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What researchers do — and don’t — know about monkeypox


What is monkeypox?

Monkeypox is a virus that spreads from some animals — suspected to be rodents and primates — to humans, researchers said. It’s often recognized by lesions on the skin and can cause other symptoms, including fever and swollen glands.

Officials at the Centers for Disease Control and Prevention and the World Health Organization are concerned because of the virus’s recent spread outside the few countries where it is endemic.

The CDC reported nearly 900 cases in Europe and 30 cases in the U.S.

Maria Van Kerkhove, who leads emerging diseases and zoonoses teams at the WHO, said last week it is likely that widespread human-to-human transmission has been going on for several weeks — if not months. “We need rapid action,” she said.

Where is it endemic?

The virus has been found in west and central Africa for decades — including in Benin, Cameroon, the Central African Republic, the Democratic Republic of the Congo, Ghana, Ivory Coast, Liberia, Nigeria and Sierra Leone. Researchers said better surveillance is needed to learn if the virus is endemic but undetected in other nearby countries.

Some endemic countries like Nigeria have seen an increase in cases in recent years, with researchers pointing to waning immunity against smallpox and climate change — causing more contact with animals — as likely causes of the increase.

How does it spread?

At this point, experts believe that prolonged skin-to-skin contact is key to transmission — and note that monkeypox doesn’t spread nearly as quickly or easily as Covid-19 or other airborne viruses.

Is it deadly?

There are two monkeypox virus groups, called clades: the West African clade is a milder form of the virus, while the Central African clade causes more severe disease and is thought to be more transmissible, according to the WHO. The geographical division between the two clades has been in Cameroon, the only country to have had both clades.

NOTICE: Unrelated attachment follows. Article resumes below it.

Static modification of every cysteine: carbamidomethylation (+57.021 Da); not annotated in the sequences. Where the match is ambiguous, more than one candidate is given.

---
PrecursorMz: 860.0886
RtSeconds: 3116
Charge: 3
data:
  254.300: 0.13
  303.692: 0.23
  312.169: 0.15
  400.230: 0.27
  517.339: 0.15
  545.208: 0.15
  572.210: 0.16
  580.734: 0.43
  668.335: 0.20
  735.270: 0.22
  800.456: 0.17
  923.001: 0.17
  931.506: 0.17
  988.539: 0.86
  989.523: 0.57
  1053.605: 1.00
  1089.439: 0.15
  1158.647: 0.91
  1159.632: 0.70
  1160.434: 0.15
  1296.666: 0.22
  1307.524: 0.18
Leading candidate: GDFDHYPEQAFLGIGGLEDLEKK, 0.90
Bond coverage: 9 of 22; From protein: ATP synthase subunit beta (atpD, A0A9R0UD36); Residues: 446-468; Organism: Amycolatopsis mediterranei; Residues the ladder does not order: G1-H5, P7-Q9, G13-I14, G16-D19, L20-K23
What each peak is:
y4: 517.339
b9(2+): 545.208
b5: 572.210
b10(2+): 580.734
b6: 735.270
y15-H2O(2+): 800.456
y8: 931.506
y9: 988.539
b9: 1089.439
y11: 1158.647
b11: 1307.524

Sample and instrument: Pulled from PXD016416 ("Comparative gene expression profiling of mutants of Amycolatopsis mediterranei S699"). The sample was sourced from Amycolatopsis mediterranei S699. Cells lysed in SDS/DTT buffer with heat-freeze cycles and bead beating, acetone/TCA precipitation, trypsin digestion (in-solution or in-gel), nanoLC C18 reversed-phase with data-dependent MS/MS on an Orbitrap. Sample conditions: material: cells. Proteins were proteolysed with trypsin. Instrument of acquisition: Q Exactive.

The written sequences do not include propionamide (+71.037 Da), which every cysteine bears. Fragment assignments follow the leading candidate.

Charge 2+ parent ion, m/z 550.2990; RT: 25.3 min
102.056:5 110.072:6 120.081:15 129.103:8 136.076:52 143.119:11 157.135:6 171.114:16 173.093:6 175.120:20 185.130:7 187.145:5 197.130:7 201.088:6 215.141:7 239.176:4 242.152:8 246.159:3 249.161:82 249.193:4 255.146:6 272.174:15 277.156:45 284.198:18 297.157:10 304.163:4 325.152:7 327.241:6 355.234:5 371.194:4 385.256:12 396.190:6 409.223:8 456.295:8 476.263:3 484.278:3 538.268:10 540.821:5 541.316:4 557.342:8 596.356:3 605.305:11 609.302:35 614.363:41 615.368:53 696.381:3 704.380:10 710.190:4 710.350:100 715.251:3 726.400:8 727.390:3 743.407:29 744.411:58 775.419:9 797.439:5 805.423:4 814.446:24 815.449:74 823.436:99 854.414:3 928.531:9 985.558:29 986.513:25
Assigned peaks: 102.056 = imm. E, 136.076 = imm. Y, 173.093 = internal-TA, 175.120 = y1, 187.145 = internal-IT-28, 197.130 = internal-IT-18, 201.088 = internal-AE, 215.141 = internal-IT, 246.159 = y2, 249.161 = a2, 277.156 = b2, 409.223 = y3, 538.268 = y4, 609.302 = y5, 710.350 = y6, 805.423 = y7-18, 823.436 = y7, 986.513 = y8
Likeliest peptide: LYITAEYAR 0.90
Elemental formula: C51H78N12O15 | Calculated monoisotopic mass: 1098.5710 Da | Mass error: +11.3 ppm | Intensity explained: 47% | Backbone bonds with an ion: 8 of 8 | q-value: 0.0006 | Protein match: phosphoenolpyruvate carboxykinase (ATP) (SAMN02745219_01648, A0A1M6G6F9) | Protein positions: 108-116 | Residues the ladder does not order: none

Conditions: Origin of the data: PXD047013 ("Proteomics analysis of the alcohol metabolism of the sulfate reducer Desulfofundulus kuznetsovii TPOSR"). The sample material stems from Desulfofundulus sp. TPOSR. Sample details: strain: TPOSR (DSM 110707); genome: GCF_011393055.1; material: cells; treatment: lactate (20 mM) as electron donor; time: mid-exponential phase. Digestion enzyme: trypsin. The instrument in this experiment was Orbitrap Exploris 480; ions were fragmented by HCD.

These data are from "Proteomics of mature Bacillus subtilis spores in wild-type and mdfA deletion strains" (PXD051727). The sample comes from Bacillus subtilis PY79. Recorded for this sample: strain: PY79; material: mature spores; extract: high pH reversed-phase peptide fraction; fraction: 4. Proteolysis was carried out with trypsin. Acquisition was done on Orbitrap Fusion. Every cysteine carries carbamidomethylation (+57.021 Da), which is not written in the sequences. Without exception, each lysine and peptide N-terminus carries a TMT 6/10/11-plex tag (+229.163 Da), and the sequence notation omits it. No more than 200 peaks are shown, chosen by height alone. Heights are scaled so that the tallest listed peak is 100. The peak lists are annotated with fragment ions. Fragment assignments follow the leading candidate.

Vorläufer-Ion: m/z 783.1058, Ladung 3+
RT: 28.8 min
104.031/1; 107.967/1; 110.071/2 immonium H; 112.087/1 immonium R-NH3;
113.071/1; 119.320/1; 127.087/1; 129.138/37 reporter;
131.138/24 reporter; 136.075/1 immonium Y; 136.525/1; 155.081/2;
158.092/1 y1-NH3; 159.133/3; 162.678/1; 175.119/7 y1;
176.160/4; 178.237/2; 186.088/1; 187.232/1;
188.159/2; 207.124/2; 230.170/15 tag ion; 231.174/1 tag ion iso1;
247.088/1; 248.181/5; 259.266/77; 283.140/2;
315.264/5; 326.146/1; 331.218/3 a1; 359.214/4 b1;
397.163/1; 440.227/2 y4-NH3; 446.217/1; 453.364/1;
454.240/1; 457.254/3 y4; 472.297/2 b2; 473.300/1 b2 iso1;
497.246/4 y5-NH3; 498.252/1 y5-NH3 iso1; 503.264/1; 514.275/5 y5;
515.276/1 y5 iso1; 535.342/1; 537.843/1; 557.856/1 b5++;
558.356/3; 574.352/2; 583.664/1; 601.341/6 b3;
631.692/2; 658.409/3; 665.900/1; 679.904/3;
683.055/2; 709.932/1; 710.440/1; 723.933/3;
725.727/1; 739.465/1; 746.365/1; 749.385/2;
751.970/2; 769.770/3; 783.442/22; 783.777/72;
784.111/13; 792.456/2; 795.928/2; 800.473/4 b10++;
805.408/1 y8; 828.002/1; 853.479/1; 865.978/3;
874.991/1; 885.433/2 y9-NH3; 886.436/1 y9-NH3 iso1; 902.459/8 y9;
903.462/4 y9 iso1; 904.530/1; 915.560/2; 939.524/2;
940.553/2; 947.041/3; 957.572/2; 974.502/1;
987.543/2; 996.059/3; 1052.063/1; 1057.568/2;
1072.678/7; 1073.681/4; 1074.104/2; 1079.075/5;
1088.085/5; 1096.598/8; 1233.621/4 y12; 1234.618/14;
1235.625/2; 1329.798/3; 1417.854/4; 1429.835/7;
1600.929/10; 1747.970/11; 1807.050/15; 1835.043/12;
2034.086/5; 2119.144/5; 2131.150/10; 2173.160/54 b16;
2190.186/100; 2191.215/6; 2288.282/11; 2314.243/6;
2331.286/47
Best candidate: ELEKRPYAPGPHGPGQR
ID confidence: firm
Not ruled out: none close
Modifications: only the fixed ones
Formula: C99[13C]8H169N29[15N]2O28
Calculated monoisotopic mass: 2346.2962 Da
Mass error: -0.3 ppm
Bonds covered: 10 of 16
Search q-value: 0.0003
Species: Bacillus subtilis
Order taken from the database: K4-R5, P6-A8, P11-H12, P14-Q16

Outside of endemic countries, no deaths have been reported from monkeypox to date. The West African clade, which is responsible for the current outbreak outside of endemic countries, has a mortality rate of under 3 percent. The mortality rate for the Central Africa clade could be higher, estimated at between 1 and 10 percent of cases. But the WHO warned that these figures are based on infections among a younger population in African countries, compared to the West.

What vaccines exist for monkeypox?

There are several vaccines that could protect against monkeypox — though some were originally designed for smallpox.

The FDA in 2007 approved Emergent’s one-dose ACAM2000 vaccine against smallpox and in 2019 Bavarian Nordic’s two-dose Jynneos vaccine to prevent smallpox and monkeypox in adults. But ACAM2000 can cause severe side effects, such as heart or brain inflammation, blindness and fetal deaths, according to the FDA, so the vaccine’s use is limited.

As for Jynneos, Bavarian Nordic requested the FDA approve it only for smallpox, but the agency approved it for monkeypox, too, because the two viruses belong to the same family and vaccines for one offer cross-protection, said Marion Gruber, vice president for public health and regulatory science at IAVI, a nonprofit research organization.

Though the U.S. and other countries have large stockpiles of smallpox vaccines, their side effects and other risks have made newer vaccines — in relatively short supply now — much preferred to the hundreds of millions of older doses in stockpiles.

Will I need to get a vaccine for monkeypox?

Probably not. Though shots are key tools in stopping the spread of the disease, WHO officials have said only those who have been exposed or are at a high risk of being exposed should be vaccinated.

What treatments are available?

There are a few antiviral options for monkeypox, researchers said.

Tecovirimat is a strong candidate, they said, though it needs to be given early, less than six days after exposure, according to existing trials. The drug has shown to be safe, though it cannot be taken alongside some medications, and has been authorized in the EU for smallpox and monkeypox. The FDA authorized the drug for smallpox. Researchers, however, worry about the risk of viruses becoming resistant to the drug in the future.

Brincidofovir is another candidate, though it does not have approval in the EU. It has FDA approval for smallpox under the animal rule, which allows drugs to be approved with data from animal studies when human trials are deemed unethical.

What do we still not know?

It’s not known which animals carry and spread the virus. Researchers will also shift their attention to understanding the reasons for the unpredicted transmission and new hotspots.

Even some basic characteristics of monkeypox — which treatments work best, how the virus spreads and how severe the disease can become — require more research.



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